BTEC: We welcome applications from students taking BTECs alongside A level English Literature/English Language and Literature (combined)
Interviews: We prefer to interview candidates before making an offer. Interviews are tailor-made to each individual and designed to explore your suitability for study at Warwick, so they do not follow a set pattern. There is nothing specific you need to do to prepare, but expect to be asked about the literary works you have studied or have read beyond the syllabus, and the other interests you mention in your personal statement. The interview day typically includes an opportunity to meet with staff and students. Separate arrangements will be made for international students to complete an online interview.
Additional requirements: You will also need to meet our English Language requirements.
Contextual data and differential offers
Warwick may make differential offers to students in a number of circumstances. These include students participating in the Realising Opportunities programme, or who meet two of the contextual data criteria. Differential offers will be one or two grades below Warwick’s standard offer (to a minimum of BBB).
- Warwick International Foundation Programme (IFP)
All students who successfully complete the Warwick IFP and apply to Warwick through UCAS will receive a guaranteed conditional offer for a related undergraduate programme (selected courses only). For full details of standard offers and conditions visit the IFP website.
- We welcome applications from students with other internationally recognised qualifications. For more information please visit the international entry requirements page.
Taking a gap year
Applications for deferred entry welcomed.
Year One: Core Modules
British Theatre since 1939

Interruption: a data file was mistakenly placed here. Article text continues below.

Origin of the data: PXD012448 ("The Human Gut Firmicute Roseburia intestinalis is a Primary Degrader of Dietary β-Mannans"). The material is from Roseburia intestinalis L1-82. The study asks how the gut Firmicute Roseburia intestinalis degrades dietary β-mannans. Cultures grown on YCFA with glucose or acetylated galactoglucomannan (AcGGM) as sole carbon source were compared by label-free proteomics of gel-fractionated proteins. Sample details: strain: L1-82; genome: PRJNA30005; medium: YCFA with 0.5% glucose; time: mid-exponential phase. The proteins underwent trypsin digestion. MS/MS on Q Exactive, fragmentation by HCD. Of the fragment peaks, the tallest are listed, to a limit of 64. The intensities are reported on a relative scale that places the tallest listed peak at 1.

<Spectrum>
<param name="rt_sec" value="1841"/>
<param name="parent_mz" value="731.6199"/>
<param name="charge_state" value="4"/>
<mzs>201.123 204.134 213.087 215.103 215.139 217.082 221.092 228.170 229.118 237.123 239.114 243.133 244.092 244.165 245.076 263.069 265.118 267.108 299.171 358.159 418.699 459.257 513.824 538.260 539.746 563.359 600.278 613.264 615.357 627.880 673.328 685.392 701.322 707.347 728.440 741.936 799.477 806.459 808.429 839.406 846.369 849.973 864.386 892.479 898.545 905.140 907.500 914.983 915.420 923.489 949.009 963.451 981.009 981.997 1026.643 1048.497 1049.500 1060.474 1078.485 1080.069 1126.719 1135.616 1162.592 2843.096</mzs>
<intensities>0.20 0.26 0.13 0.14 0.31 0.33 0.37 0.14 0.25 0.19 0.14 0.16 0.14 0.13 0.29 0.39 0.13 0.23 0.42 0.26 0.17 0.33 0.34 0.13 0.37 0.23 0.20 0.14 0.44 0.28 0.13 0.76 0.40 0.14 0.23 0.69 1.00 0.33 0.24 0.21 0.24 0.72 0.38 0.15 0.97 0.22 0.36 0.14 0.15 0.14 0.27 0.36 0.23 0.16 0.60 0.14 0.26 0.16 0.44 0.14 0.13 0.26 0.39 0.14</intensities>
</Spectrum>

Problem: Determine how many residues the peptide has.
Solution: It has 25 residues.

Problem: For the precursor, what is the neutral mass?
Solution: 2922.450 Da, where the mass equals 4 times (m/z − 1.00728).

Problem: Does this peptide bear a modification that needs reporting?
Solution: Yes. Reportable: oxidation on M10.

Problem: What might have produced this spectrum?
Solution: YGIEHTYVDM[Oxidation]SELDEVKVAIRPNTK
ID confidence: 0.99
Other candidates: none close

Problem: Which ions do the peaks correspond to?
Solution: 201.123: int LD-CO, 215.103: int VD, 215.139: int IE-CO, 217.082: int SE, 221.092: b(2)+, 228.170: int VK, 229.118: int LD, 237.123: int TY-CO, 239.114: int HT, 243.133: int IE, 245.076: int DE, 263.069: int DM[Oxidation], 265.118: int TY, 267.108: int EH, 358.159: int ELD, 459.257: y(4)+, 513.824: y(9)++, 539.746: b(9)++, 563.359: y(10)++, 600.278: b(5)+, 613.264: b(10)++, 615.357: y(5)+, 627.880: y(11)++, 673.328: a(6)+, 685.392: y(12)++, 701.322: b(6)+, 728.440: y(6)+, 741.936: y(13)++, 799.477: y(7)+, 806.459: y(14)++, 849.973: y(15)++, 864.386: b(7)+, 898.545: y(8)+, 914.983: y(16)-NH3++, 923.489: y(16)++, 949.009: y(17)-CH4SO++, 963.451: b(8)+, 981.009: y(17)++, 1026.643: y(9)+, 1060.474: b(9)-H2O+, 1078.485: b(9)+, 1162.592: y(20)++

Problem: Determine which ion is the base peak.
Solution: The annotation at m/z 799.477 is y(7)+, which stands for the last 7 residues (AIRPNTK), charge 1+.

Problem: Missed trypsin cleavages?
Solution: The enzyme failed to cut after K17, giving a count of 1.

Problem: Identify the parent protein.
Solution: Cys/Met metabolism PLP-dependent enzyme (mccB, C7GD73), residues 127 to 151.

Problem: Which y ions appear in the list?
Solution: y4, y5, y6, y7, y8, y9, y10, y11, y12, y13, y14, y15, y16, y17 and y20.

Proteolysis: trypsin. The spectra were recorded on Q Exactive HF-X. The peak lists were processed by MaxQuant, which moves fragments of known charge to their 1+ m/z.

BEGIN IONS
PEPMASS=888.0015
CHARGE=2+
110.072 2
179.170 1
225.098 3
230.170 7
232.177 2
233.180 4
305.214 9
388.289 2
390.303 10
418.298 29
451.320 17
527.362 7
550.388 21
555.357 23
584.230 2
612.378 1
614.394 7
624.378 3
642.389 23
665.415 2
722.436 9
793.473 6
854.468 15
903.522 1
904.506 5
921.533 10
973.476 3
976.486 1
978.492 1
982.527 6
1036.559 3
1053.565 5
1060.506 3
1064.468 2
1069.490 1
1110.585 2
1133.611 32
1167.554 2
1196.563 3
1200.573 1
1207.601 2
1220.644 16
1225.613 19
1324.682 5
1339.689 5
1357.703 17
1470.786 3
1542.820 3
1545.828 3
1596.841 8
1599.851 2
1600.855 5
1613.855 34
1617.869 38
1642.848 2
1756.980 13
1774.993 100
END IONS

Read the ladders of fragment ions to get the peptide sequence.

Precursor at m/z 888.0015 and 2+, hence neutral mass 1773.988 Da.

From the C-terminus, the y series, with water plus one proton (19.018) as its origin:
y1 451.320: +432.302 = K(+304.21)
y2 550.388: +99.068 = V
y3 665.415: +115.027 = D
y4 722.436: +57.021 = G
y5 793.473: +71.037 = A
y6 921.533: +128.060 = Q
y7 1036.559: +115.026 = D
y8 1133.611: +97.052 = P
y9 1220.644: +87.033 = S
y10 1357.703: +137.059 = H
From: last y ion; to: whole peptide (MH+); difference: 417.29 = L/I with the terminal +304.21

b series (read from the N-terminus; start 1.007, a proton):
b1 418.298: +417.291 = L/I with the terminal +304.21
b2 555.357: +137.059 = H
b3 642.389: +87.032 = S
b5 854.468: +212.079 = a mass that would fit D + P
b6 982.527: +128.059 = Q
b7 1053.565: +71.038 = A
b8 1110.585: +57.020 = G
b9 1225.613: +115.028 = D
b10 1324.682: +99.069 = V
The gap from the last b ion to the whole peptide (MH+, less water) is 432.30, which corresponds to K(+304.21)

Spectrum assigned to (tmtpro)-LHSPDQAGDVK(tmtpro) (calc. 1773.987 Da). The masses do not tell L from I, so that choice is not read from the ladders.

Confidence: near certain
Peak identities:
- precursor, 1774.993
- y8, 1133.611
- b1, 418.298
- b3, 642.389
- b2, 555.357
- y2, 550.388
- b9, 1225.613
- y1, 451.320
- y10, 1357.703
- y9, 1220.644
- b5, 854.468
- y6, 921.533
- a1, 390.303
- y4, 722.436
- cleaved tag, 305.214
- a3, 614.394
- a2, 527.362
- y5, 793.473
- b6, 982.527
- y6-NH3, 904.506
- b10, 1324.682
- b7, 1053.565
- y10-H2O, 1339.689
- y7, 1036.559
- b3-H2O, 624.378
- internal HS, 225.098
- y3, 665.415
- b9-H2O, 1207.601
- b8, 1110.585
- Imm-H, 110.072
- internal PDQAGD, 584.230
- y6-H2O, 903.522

You will be engaged in an in-depth appreciation of significant and controversial British plays of the post-war period, examining the theatre’s response to social and historical trends and becoming familiar with the landmark institutions of new writing. Topics include theatrical architecture and design, performance styles, and the political and philosophical ideas of leading playwrights. You will develop analytical skills, knowledge of specific productions, and the ability to present coherent arguments.
Medieval to Renaissance English Literature
Taking you from the mythical court of King Arthur to the real world of ambition, intrigue, and danger in the courts of Henry VIII and Elizabeth I, this module introduces you to early literature written in a range of genres (romance, epic, fabliau) and poetic forms. You will study texts like Chaucer’s Canterbury Tales, Thomas More’s Utopia, Edmund Spenser’s The Faerie Queene, and Shakespeare’s Sonnets to explore some of the period’s highest ideals—‘trawthe’ or integrity—as well as some of humanity’s darkest impulses: greed, deception, revenge, and desire.
Theatre and Performance in Context
This module introduces key concepts in theatre and performance studies, uncovering what theatre and performance can tell us about our cultures, societies and identities. These understandings are applied to case studies from around the world, which include ‘canonical’ events and alternative practices, both from within theatres and beyond them. The module hones your academic writing, research and presentation skills, which will serve you throughout your degree.
Year One: Optional Modules
Epic into Novel
Tracking the transition from the epics of the ancient world to the novels of modernity, this module introduces you to some of the most influential and formative works of world literature. You will study central texts of the classical world, such as Homer’s Iliad and Virgil’s Aeneid; ancient Indian epic The Mahābhārata; Milton’s Paradise Lost; as well as novels like Henry Fielding’s bawdy comedy Tom Jones and Ngũgĩ wa Thiong'o’s novel of decolonising Kenya, A Grain of Wheat. Reading across history and cultures, between languages and genres, you will develop the skills to analyse narrative, character, and style.
Modes of Reading